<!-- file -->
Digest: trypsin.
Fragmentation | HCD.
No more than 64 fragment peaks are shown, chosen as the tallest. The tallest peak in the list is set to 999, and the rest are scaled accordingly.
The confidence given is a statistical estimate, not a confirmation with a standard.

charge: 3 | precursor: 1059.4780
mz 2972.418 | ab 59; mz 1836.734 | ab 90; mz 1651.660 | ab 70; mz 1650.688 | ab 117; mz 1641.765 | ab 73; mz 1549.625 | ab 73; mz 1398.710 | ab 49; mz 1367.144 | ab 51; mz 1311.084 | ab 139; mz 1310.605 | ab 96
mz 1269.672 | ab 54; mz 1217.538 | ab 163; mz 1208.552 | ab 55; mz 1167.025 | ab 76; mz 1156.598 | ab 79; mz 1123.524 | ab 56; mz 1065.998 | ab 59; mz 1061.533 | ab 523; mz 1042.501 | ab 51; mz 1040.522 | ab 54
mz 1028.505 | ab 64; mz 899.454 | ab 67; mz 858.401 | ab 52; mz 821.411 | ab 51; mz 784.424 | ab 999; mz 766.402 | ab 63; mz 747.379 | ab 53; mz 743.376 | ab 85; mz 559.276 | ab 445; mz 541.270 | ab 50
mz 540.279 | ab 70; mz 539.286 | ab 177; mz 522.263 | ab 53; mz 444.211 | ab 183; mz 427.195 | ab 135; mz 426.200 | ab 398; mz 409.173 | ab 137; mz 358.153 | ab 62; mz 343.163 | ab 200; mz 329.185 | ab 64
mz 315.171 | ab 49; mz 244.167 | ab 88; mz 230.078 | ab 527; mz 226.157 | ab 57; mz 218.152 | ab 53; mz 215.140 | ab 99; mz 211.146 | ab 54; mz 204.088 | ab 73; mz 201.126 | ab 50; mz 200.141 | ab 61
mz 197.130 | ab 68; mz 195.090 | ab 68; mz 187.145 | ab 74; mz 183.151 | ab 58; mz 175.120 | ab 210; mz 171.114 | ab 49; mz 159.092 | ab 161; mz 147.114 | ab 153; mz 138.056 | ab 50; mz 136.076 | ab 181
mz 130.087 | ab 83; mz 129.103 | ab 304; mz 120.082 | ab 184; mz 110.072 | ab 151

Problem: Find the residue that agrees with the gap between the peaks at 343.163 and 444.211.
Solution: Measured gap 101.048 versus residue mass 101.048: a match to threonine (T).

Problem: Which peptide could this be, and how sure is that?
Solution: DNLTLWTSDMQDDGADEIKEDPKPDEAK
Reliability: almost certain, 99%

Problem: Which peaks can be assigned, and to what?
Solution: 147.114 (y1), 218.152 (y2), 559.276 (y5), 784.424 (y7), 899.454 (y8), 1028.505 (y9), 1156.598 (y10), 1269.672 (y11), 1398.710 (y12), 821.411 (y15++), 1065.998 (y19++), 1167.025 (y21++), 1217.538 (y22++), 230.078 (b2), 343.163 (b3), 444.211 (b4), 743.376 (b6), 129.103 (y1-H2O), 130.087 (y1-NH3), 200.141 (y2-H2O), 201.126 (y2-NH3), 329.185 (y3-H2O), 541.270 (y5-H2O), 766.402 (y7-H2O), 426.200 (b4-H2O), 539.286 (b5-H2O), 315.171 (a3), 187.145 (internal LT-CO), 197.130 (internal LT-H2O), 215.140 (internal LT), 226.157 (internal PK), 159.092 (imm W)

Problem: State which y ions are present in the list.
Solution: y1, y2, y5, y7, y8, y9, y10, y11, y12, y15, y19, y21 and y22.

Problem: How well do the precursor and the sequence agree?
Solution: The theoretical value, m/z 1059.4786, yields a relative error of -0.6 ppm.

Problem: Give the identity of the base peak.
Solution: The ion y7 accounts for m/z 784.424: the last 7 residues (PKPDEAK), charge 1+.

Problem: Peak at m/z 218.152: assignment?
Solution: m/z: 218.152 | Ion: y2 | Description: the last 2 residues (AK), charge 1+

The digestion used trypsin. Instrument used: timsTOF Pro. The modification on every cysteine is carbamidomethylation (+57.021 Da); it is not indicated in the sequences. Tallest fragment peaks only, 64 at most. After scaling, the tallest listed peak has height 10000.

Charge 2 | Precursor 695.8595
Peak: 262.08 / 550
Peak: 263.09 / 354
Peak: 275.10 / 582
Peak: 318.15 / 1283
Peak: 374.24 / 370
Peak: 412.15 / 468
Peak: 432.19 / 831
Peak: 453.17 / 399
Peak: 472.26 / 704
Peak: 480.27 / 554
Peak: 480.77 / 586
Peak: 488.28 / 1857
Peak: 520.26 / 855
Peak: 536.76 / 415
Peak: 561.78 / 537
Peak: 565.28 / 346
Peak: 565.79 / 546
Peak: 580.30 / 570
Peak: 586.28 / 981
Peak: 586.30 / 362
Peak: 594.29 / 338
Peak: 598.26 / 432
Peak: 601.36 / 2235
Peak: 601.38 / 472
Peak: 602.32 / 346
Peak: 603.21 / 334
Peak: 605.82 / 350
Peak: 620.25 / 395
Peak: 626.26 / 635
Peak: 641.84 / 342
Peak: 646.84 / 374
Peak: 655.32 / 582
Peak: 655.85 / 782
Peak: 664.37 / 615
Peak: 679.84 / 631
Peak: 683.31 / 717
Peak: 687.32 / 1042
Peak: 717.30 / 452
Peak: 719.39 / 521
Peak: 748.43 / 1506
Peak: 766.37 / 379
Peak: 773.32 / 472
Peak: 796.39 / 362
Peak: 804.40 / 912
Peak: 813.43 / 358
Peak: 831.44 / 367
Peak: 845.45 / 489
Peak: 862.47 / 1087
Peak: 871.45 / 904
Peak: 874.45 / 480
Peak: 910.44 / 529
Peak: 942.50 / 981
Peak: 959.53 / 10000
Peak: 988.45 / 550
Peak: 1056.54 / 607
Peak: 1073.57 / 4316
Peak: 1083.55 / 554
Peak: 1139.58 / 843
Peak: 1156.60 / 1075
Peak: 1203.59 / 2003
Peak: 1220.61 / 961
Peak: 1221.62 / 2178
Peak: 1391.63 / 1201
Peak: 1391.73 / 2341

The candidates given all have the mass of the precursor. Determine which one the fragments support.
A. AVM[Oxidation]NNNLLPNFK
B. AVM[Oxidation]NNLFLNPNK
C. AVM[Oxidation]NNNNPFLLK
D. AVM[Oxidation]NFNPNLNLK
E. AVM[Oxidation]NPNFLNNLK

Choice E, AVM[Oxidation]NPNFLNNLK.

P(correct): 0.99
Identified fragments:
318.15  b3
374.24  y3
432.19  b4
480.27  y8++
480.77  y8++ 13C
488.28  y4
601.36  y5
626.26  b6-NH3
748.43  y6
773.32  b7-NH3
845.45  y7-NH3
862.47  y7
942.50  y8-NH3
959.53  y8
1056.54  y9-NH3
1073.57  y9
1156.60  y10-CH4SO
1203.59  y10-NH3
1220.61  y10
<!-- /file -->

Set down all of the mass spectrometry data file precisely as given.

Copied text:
Digest: trypsin.
Fragmentation | HCD.
No more than 64 fragment peaks are shown, chosen as the tallest. The tallest peak in the list is set to 999, and the rest are scaled accordingly.
The confidence given is a statistical estimate, not a confirmation with a standard.

charge: 3 | precursor: 1059.4780
mz 2972.418 | ab 59; mz 1836.734 | ab 90; mz 1651.660 | ab 70; mz 1650.688 | ab 117; mz 1641.765 | ab 73; mz 1549.625 | ab 73; mz 1398.710 | ab 49; mz 1367.144 | ab 51; mz 1311.084 | ab 139; mz 1310.605 | ab 96
mz 1269.672 | ab 54; mz 1217.538 | ab 163; mz 1208.552 | ab 55; mz 1167.025 | ab 76; mz 1156.598 | ab 79; mz 1123.524 | ab 56; mz 1065.998 | ab 59; mz 1061.533 | ab 523; mz 1042.501 | ab 51; mz 1040.522 | ab 54
mz 1028.505 | ab 64; mz 899.454 | ab 67; mz 858.401 | ab 52; mz 821.411 | ab 51; mz 784.424 | ab 999; mz 766.402 | ab 63; mz 747.379 | ab 53; mz 743.376 | ab 85; mz 559.276 | ab 445; mz 541.270 | ab 50
mz 540.279 | ab 70; mz 539.286 | ab 177; mz 522.263 | ab 53; mz 444.211 | ab 183; mz 427.195 | ab 135; mz 426.200 | ab 398; mz 409.173 | ab 137; mz 358.153 | ab 62; mz 343.163 | ab 200; mz 329.185 | ab 64
mz 315.171 | ab 49; mz 244.167 | ab 88; mz 230.078 | ab 527; mz 226.157 | ab 57; mz 218.152 | ab 53; mz 215.140 | ab 99; mz 211.146 | ab 54; mz 204.088 | ab 73; mz 201.126 | ab 50; mz 200.141 | ab 61
mz 197.130 | ab 68; mz 195.090 | ab 68; mz 187.145 | ab 74; mz 183.151 | ab 58; mz 175.120 | ab 210; mz 171.114 | ab 49; mz 159.092 | ab 161; mz 147.114 | ab 153; mz 138.056 | ab 50; mz 136.076 | ab 181
mz 130.087 | ab 83; mz 129.103 | ab 304; mz 120.082 | ab 184; mz 110.072 | ab 151

Problem: Find the residue that agrees with the gap between the peaks at 343.163 and 444.211.
Solution: Measured gap 101.048 versus residue mass 101.048: a match to threonine (T).

Problem: Which peptide could this be, and how sure is that?
Solution: DNLTLWTSDMQDDGADEIKEDPKPDEAK
Reliability: almost certain, 99%

Problem: Which peaks can be assigned, and to what?
Solution: 147.114 (y1), 218.152 (y2), 559.276 (y5), 784.424 (y7), 899.454 (y8), 1028.505 (y9), 1156.598 (y10), 1269.672 (y11), 1398.710 (y12), 821.411 (y15++), 1065.998 (y19++), 1167.025 (y21++), 1217.538 (y22++), 230.078 (b2), 343.163 (b3), 444.211 (b4), 743.376 (b6), 129.103 (y1-H2O), 130.087 (y1-NH3), 200.141 (y2-H2O), 201.126 (y2-NH3), 329.185 (y3-H2O), 541.270 (y5-H2O), 766.402 (y7-H2O), 426.200 (b4-H2O), 539.286 (b5-H2O), 315.171 (a3), 187.145 (internal LT-CO), 197.130 (internal LT-H2O), 215.140 (internal LT), 226.157 (internal PK), 159.092 (imm W)

Problem: State which y ions are present in the list.
Solution: y1, y2, y5, y7, y8, y9, y10, y11, y12, y15, y19, y21 and y22.

Problem: How well do the precursor and the sequence agree?
Solution: The theoretical value, m/z 1059.4786, yields a relative error of -0.6 ppm.

Problem: Give the identity of the base peak.
Solution: The ion y7 accounts for m/z 784.424: the last 7 residues (PKPDEAK), charge 1+.

Problem: Peak at m/z 218.152: assignment?
Solution: m/z: 218.152 | Ion: y2 | Description: the last 2 residues (AK), charge 1+

The digestion used trypsin. Instrument used: timsTOF Pro. The modification on every cysteine is carbamidomethylation (+57.021 Da); it is not indicated in the sequences. Tallest fragment peaks only, 64 at most. After scaling, the tallest listed peak has height 10000.

Charge 2 | Precursor 695.8595
Peak: 262.08 / 550
Peak: 263.09 / 354
Peak: 275.10 / 582
Peak: 318.15 / 1283
Peak: 374.24 / 370
Peak: 412.15 / 468
Peak: 432.19 / 831
Peak: 453.17 / 399
Peak: 472.26 / 704
Peak: 480.27 / 554
Peak: 480.77 / 586
Peak: 488.28 / 1857
Peak: 520.26 / 855
Peak: 536.76 / 415
Peak: 561.78 / 537
Peak: 565.28 / 346
Peak: 565.79 / 546
Peak: 580.30 / 570
Peak: 586.28 / 981
Peak: 586.30 / 362
Peak: 594.29 / 338
Peak: 598.26 / 432
Peak: 601.36 / 2235
Peak: 601.38 / 472
Peak: 602.32 / 346
Peak: 603.21 / 334
Peak: 605.82 / 350
Peak: 620.25 / 395
Peak: 626.26 / 635
Peak: 641.84 / 342
Peak: 646.84 / 374
Peak: 655.32 / 582
Peak: 655.85 / 782
Peak: 664.37 / 615
Peak: 679.84 / 631
Peak: 683.31 / 717
Peak: 687.32 / 1042
Peak: 717.30 / 452
Peak: 719.39 / 521
Peak: 748.43 / 1506
Peak: 766.37 / 379
Peak: 773.32 / 472
Peak: 796.39 / 362
Peak: 804.40 / 912
Peak: 813.43 / 358
Peak: 831.44 / 367
Peak: 845.45 / 489
Peak: 862.47 / 1087
Peak: 871.45 / 904
Peak: 874.45 / 480
Peak: 910.44 / 529
Peak: 942.50 / 981
Peak: 959.53 / 10000
Peak: 988.45 / 550
Peak: 1056.54 / 607
Peak: 1073.57 / 4316
Peak: 1083.55 / 554
Peak: 1139.58 / 843
Peak: 1156.60 / 1075
Peak: 1203.59 / 2003
Peak: 1220.61 / 961
Peak: 1221.62 / 2178
Peak: 1391.63 / 1201
Peak: 1391.73 / 2341

The candidates given all have the mass of the precursor. Determine which one the fragments support.
A. AVM[Oxidation]NNNLLPNFK
B. AVM[Oxidation]NNLFLNPNK
C. AVM[Oxidation]NNNNPFLLK
D. AVM[Oxidation]NFNPNLNLK
E. AVM[Oxidation]NPNFLNNLK

Choice E, AVM[Oxidation]NPNFLNNLK.

P(correct): 0.99
Identified fragments:
318.15  b3
374.24  y3
432.19  b4
480.27  y8++
480.77  y8++ 13C
488.28  y4
601.36  y5
626.26  b6-NH3
748.43  y6
773.32  b7-NH3
845.45  y7-NH3
862.47  y7
942.50  y8-NH3
959.53  y8
1056.54  y9-NH3
1073.57  y9
1156.60  y10-CH4SO
1203.59  y10-NH3
1220.61  y10